When you read “leather sheath included”, you should ask, what kind of leather? Leather can be vegetable tanned or chrome tanned. Vegetable-tanned leather is my preference as it is more natural, ages properly, and shows the grain better. Chrome-tanned leather is quicker to make using plenty of chemicals and it’s a lesser-grade product. Let me put it this way, if you have an expensive knife, put it in expensive leather. You should also remember, some leathers are thicker than others (measured in ounces that translate to 1 oz = 1/64 inch) and some are finished with different treatments like linseed oil and or beeswax to make the leather buttery soft or stiff like armor. Different makers will often use heavier leathers for big knives and axes while using thinner leathers for pocket sheaths and neckers. Somewhere in the middle are belt sheaths that are likely in the 8-10 ounce range. Some leather sheaths are universal designs and can be custom fitted by wet molding and others have the leather already formed to the contours of your knife. The process is relatively simple and a universal sheath should not be cast aside if it isn’t fitted yet. Leather is not created and made the same. Some flats may have a distressed look from where the animal brushed up against barbed wire. Depending on your preferences, this will either add to the aesthetic value or detract from it.
As previously mentioned, leather can be finished soft to the touch or rock-hard. It can also be left untreated to pick up a natural patina overtime or dyed in any number of colors. Additionally, leather can be embossed, stamped, or tooled to create a textured surface. Basketweave seems to be the finish most recognize and in addition to looking patterned, it also is stronger than unfinished leather as it compresses the leather into a harder material.. Soft leather can be marred with a finger nail and light pressure. Leather treated with with Obenauf’s will become extremely water resistant. Leather that has been dipped in beeswax historically was used as armor by the Romans. When examining the finish of your knife sheath, don’t just look at the flats, look at the edges. Ideally, the sheath and the welt (also called a “spacer”) will be sanded smooth and they should look uniform. The welt should be at least ¾ of the thickness of the blade being carried. If you find a sheath without a welt, throw it out as your edge will find its way through the seam and cut the stitching. Leather finishes really provide excellent versatility in what you can do with your knife. Again, make sure the leather sheath you use matches your intended purpose.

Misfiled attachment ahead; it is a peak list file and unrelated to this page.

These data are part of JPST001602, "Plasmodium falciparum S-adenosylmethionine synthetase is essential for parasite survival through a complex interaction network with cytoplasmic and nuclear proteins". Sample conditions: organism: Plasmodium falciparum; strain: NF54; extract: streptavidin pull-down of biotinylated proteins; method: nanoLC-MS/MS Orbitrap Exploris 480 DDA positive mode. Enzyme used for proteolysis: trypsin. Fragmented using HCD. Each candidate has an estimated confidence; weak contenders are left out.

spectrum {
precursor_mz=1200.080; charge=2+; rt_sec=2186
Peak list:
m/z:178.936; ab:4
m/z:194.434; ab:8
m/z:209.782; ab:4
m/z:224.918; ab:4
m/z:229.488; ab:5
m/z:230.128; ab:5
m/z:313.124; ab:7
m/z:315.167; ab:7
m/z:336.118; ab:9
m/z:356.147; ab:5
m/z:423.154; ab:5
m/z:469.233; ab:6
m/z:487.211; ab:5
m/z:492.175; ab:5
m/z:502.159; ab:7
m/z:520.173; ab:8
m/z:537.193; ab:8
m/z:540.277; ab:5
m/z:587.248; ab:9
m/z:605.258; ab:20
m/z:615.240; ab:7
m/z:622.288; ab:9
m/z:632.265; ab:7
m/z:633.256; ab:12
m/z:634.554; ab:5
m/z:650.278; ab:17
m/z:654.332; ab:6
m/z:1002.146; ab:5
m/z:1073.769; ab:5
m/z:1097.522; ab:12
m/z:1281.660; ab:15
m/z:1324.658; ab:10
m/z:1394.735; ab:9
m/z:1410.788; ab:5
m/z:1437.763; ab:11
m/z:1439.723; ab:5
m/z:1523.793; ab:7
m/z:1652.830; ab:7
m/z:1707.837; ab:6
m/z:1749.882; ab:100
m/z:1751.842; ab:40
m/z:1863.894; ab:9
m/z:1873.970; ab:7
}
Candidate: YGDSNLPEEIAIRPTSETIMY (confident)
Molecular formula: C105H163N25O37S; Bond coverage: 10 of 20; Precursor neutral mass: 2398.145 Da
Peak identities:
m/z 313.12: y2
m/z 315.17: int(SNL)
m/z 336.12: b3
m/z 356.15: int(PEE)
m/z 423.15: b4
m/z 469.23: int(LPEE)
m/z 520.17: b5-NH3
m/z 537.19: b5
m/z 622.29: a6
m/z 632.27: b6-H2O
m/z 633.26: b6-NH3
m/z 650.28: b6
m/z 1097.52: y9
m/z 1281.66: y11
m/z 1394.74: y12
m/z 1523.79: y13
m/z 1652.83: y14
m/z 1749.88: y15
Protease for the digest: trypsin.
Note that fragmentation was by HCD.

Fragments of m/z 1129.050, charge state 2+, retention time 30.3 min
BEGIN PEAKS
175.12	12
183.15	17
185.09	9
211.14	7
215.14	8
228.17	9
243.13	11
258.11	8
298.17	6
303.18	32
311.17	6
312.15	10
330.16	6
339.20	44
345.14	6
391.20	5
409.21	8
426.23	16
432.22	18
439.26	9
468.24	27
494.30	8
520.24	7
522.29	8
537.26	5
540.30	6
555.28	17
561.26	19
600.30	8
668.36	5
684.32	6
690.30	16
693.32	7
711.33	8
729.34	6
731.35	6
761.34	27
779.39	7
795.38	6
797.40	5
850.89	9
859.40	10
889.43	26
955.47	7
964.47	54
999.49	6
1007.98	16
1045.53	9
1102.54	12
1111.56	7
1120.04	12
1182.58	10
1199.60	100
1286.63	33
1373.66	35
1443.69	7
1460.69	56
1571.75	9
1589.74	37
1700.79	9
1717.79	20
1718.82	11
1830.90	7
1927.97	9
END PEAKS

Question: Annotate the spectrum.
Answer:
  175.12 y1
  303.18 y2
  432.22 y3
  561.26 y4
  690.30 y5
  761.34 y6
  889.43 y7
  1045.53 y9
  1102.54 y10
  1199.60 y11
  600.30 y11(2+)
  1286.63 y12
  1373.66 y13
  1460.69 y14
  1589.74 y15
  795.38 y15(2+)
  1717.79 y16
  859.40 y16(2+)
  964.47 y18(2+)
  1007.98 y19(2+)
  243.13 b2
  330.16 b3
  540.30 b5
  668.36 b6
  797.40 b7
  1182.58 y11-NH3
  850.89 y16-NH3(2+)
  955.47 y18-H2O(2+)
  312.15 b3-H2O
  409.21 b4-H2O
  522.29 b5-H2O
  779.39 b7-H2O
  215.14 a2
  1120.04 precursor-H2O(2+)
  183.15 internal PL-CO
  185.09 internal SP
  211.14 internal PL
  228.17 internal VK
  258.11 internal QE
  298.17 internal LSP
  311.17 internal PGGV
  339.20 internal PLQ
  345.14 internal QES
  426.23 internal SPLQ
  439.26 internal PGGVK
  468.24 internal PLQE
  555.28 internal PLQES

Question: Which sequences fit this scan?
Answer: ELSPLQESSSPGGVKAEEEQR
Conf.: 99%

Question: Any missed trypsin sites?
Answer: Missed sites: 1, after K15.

As a sheath maker, perhaps I am too critical when it comes to what I carry. I’ll often make my own sheaths since I can control all the variables at play. I’m able to fine-tune designs and make them exactly what I want them to be. Afterall, if a knife sheath is a weak link in my survival preparation, it has to go. Call me crazy but I like strong designs and weakness sucks. For those who haven’t picked up sheath making, luckily there are some fantastic craftsmen out there who can custom make sheaths with different angles of carry, drops, firesteel loops, pouches and accessories.If you pay attention to the sites where you can purchase Fiddlebacks, maybe you’ll see an “Estela-Approved” sheath in early 2018. I know it’s easy to get caught up in the design of a knife (I’m guilty of lurking on the Fiddleback Forge website and I certainly have a custom camp and F2 in ironwood on my mind) but I never forget to look at the critical accessory every good fixed blade should have; a quality sheath.